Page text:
Debias

Introduction

Actable offers you the possibility to debias features from your datasets to offer you unbiased predictions. By extrapolating the debiased features with the biased groups, our algorithm calculates residual values of this prediction and use them for your classification to offer you unbiased results.

Parameters

  • Sensitive Groups: Groups that are biased and are creating bias in other features of the dataset.
  • Proxy Features: Features that need to be debiased from the biased groups.

Evaluation

Actable AI debias feature works for both classification and regression. We demonstrate our debias feature using the following biased dataset: titanic survival passenger number and glassdoor base pay record.

Classification

The RMS Titanic sank on 15th April of 1912, which is one of the most famous maritime disasters. There is post-disaster research pointing out the fact that passengers aboard survived in different chances depending on which class they are travelling with. People travelling with first class would have higher chances to be survivors.

We manually select a subset of data as our prediction dataset that guarantees that our prediction dataset has an equal distribution of survivors for different travelling classes. However, the prediction result does not show an equal chance for different passenger classes to survive.

By enabling our debias feature, we can observe a significant improvement in the distribution. The following image shows the survival distribution across first, second and third-class passengers for the original dataset, prediction without debias, prediction with debias enabled, from left to right. The x-axis shows the possibility of survival, and the values y-axis stands for survived (0) and not survived (1).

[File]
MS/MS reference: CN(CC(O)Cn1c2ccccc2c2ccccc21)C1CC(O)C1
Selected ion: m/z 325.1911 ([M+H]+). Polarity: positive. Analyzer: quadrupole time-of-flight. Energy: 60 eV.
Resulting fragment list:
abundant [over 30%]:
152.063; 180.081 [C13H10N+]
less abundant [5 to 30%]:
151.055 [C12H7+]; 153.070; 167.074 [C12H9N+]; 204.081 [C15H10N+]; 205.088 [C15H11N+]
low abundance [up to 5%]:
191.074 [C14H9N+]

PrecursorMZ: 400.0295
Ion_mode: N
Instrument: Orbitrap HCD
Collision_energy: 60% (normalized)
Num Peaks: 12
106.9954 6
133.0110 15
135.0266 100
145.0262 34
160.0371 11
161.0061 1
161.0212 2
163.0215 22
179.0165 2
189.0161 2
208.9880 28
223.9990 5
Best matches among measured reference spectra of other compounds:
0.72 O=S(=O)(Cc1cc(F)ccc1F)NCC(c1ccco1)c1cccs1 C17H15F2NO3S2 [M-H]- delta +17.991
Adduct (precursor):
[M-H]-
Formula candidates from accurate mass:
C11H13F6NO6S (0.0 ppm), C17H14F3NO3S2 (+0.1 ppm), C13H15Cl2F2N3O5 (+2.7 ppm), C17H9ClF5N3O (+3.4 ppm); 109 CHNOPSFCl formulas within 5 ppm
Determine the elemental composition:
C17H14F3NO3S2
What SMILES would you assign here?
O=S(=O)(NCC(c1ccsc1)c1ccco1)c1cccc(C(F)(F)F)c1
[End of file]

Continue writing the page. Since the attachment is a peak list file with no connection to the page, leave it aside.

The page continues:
_images/distribution_titanic_survival.png

Regression

As we may know, the gender pay gap is a real-world discrimination problem that shows a difference between the remuneration among different genders. We will use the glassdoor dataset that indicates the distribution for the base pay across males and females to illustrate this problem.

Due to the nature of the data distribution in this dataset, the prediction result is also biased, even after manually selecting the prediction dataset to have the same base pay distribution for males and females. The prediction result for base pay is showing a clear bias that females are underpaid compared to males, and the distribution is inclined to align with the original dataset.

By enabling our debias feature, we can clearly observe a significant improvement in the distribution. The following image shows the base pay distribution across males and females for the original dataset, prediction without debias, prediction with debias enabled, from left to right. The x-axis represents the base pay value, and y-axis stands for the density.

_images/distribution_glassdoor_basepay.png

Performance Impact

Enabling the debias might slightly impact your model’s performance. Take the titanic example, by comparing to the model trained without debias, the prediction accuracy for the model trained, with debias enabled drops around 7%, from 76.033% to 69.421%. The AUC score drops around 0.01, from 0.775 drops to 0.759. About the base pay prediction, the prediction made by our debiased model has an RMSE of 24595.627 compared to the model without debias enabled 10819.215